Further, even without changing the software itself, someone with an understanding of how a particular algorithm works could manipulate it by introducing certain inputs. The algorithm will act on these inputs as expected, but could end up doing some very dangerous things simply by following its own ‘rules’.
It is at this juncture that the advantages of the machines become the dangers. Such is the reach of machines and markets today and the reason why we must understand what is happening even when it is happening a million times faster than humans can operate.
The speed and complexity of this machine-based system have added billions of dollars to the world’s economy while saving millions of labor-hours in efficiency. But they have introduced a blind spot that digital business has still not been able to completely illuminate.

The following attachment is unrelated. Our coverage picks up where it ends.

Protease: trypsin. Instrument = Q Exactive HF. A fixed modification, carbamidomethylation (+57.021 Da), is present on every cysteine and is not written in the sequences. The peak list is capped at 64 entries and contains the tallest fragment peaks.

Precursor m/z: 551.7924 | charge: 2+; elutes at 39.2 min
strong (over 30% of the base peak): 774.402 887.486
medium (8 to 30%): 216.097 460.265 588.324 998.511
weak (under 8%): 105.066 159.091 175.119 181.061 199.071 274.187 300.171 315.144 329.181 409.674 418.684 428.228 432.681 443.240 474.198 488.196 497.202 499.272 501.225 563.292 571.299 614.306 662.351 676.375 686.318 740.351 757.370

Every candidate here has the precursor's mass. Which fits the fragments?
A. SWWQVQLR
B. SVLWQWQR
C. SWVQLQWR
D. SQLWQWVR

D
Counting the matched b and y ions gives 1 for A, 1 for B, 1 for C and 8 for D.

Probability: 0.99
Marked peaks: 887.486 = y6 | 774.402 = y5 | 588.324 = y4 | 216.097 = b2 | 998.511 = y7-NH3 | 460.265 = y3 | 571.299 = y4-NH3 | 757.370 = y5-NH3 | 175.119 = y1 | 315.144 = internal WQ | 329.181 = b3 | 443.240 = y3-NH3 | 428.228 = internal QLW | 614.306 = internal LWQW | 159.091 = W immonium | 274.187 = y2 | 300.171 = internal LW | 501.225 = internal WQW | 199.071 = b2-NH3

This unintended consequence of those velocities and intricacies have led to the loss of transparency and understanding about what is happening with data flow, customer experience, and the underlying technology interworkings. Needless to say, it is very dangerous when companies operate with minimal insight into their digital, automated, or, especially, algorithmic businesses. This is exacerbated when machines can render the business insolvent in a matter of minutes. No traditional trader, and indeed no human being, can keep track of everything that is happening to any meaningful degree of understanding.